This a very interesting course highlighting key components in order effectively organize to tackle issues facing health systems at large . I highly recommend it
Content was very interesting, a lot of repetition of material helped to get a good understanding of Health Systems. Organizational Diagnosis was very useful.
por Maria P D F V•
Classes were always interesting. However, they could include more videos and interactive participation. More analysis of real cases.
Also there was a big issue on week 2 and 3 with impaired audio and video and it was very difficult to complete those weeks.
por Mary D•
Informative and well curated. The information is extremely helpful but I do feel that relying so much on previous case studies or programs puts people at a disadvantage if they are not familiar with those studies/programs.
por Ekundayo A A•
Very excellent course, comprehensive and easy to follow. I am just not a big fan of the peer-reviewed assignment being compulsory.
Thank you, Madam Brieger for your work. Thank you John Hopkins and Coursera
por Lucile L•
Very interesting and broad course with also clear examples
Sometimes I wished less repetition
Some technical problems still there (slides/speech matching) but not too impairing for the learning process
por Zuzana H•
This course provided useful overview. Though slides in presentations in Module 2 were in wrong order. Otherwise, I would recommend the course.
por Fredrik H•
Sadly the PowerPoint in Module 2 (part of week 2) is totally messed up. However, great course with good examples
por Marc S O•
A very useful and practical course. It delivers practical examples in real life situations.
por Maria L P•
Some weeks are disproportionately heavy with regards to other. Very interesting.
por Hafiz M W•
It is really good course.
por Nonna T•
I am grateful to the course organizers for putting it out there.
As a general introduction, the course needs a better explanation of how its different parts come together. For instance, Part 1 sessions on organisations and change does not link up with the last few sessions which introduce Health Systems. The presentation of the sessions on organisations and change is overloaded with detailed personal experiences of the lecturer, there are no references to where the models come from, and the models themselves don’t seem thought through.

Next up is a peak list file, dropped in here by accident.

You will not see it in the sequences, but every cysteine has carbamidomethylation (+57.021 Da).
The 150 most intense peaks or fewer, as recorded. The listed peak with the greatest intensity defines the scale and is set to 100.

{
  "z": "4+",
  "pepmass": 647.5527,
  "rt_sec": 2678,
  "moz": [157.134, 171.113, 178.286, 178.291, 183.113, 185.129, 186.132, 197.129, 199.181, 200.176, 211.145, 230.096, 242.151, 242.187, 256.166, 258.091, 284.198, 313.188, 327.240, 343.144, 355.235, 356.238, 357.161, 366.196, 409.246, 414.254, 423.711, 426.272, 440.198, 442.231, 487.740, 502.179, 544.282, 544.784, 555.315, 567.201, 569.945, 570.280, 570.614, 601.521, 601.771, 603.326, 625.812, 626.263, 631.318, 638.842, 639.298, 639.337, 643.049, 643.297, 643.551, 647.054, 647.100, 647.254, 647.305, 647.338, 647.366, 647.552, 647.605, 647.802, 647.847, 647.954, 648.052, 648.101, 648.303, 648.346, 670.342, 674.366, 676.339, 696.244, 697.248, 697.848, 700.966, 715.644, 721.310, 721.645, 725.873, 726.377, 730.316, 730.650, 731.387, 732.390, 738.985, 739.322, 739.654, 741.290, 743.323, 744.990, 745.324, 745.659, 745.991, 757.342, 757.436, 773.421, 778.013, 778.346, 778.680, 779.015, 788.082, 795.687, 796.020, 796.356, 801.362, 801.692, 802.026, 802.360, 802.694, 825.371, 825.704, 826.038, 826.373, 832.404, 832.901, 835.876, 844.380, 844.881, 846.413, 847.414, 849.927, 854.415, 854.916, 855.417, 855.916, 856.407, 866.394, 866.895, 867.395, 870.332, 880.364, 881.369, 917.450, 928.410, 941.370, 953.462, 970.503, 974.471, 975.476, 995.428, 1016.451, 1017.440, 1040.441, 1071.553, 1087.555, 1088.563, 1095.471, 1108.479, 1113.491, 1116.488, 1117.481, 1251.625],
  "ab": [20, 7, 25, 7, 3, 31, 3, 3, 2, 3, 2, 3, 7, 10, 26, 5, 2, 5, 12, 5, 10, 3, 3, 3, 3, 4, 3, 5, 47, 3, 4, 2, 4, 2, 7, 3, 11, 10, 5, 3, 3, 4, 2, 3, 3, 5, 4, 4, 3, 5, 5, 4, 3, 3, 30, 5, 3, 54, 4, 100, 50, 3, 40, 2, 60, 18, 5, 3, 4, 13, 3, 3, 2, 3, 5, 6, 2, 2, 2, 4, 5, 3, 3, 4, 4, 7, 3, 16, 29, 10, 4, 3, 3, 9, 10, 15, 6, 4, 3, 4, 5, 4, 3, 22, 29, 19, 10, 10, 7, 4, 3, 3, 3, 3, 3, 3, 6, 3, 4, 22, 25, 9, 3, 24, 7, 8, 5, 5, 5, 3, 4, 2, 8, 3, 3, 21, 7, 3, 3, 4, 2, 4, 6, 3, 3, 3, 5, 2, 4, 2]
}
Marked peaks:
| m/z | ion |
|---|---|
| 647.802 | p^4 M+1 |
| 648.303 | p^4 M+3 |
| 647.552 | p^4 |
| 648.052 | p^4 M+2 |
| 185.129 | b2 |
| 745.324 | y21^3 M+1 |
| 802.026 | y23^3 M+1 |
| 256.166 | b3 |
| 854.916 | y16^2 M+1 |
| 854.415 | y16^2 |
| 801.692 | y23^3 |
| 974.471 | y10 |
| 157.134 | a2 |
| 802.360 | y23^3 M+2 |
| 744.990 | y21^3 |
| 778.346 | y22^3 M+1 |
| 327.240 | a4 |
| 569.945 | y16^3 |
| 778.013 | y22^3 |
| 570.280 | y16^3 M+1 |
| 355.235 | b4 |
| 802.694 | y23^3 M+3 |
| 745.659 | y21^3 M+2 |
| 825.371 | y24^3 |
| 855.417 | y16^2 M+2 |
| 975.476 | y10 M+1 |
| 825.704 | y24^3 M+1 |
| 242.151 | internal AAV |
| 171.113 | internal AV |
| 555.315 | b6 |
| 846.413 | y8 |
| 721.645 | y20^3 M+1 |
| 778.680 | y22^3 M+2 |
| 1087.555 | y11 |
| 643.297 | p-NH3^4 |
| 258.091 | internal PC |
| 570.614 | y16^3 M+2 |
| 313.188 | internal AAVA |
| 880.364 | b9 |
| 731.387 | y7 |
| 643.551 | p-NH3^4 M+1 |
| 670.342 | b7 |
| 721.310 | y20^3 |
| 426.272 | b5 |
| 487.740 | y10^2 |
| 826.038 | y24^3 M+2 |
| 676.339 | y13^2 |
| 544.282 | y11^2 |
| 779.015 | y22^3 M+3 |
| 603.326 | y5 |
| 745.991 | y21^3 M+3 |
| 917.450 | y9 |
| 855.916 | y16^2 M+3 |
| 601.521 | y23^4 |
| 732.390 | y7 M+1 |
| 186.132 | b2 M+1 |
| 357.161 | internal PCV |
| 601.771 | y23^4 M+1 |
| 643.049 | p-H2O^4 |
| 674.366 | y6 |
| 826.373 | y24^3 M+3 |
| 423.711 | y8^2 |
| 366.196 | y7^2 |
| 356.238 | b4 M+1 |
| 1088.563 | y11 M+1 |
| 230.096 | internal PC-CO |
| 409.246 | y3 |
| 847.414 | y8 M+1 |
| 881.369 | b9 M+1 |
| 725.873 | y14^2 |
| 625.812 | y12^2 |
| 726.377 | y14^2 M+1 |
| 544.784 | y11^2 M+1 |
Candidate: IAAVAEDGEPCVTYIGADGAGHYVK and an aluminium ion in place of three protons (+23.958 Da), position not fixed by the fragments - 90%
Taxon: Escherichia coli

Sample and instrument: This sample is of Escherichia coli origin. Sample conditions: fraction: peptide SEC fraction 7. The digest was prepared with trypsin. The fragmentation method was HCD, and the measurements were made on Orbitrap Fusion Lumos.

Week 2 is much better than Week 1. I think the view of the PHC is obsolete, same as the WHO’s view of it. Nowhere in the world does PHC fulfill all the roles expected of it, including education and social mobilization, or “fixing the local markets” example. With the amount of money allocated to PHC in M/LICs it’s not realistic to expect all that. I did like the HS building blocks explained on the example of the malaria program, I found malaria more relatable than the example in Week 1. The “last mile” session is informative and the one on private vendors is interesting, although a bit repetitive, and there’s a mismatch between the voice-over and the slides in a number of videos. What I really liked in Week 2 is the matrix of the Global Fund CSS blocks and the community systems.
Week 3 seems an improvement in setting the stage and good overview at the start of the lecture covering the main elements. I do not understand why, while the course is on health systems, the practical assignment is not on health systems, but on organizational change.
Week 4 material on policy making makes an important highlight of the responsibility of policy administrators, and I liked the comparison between the different policy formation models. The lecturer is spot on about the detrimental impact of WTO/patents. The lecturer’s accounts of advocacy implementation are a clear value-add.
Generally I think it would be best to have a separate course on organizational change and on health systems/community systems. I do not think the health systems and the organizational change parts of this course blended well together.
Some detailed observations are: the course could benefit from mentioning sources/providing reference links. Also it would be great if there was a possibility to fast-forward/rewind by 10 seconds, like on Netflix 😊 I personally find many of the illustrations/pictures used to be a bit dated, and more diversity in the images would be welcome. The image on slide 10 of Week 2 struck me, it’s about nutrition, on the image there are two smiling men who are at a table with food in front of them, and there is a seemingly sidelined woman holding a child who sits at the edge. It would be good to mention something about the role of gender or intra-family food security! I think sometimes the lecturer goes in too much details on the clinical aspects of different tropical diseases. I do appreciate the time, effort and resources that were put to produce this course, with a few changes the course can improve.
por Julian O K•
The videos were fairly long and extremely detailed albeit it required complete and undivided attention. If you don't do very well when it comes to watching long lectures, it's better to start now because it's going to be worth it. Thanks!
por Óscar D O Á•
The information is very useful but, some slides of the videos are not synchronize with the audio and make difficult to understand the classes.
por Maria d l A E•
The information provided was very useful, but the method (videos/lectures) were too monotonous.
por Varun R•
The content organization is very random and one component does not flow into the other.
The approach to teaching is very boring- the instructor is simply reading out information without engagement.
The good part about the course is the case study approach to teaching which makes it easier to apply in a practical setting.
por Jean M V N•
Very structured and interesting course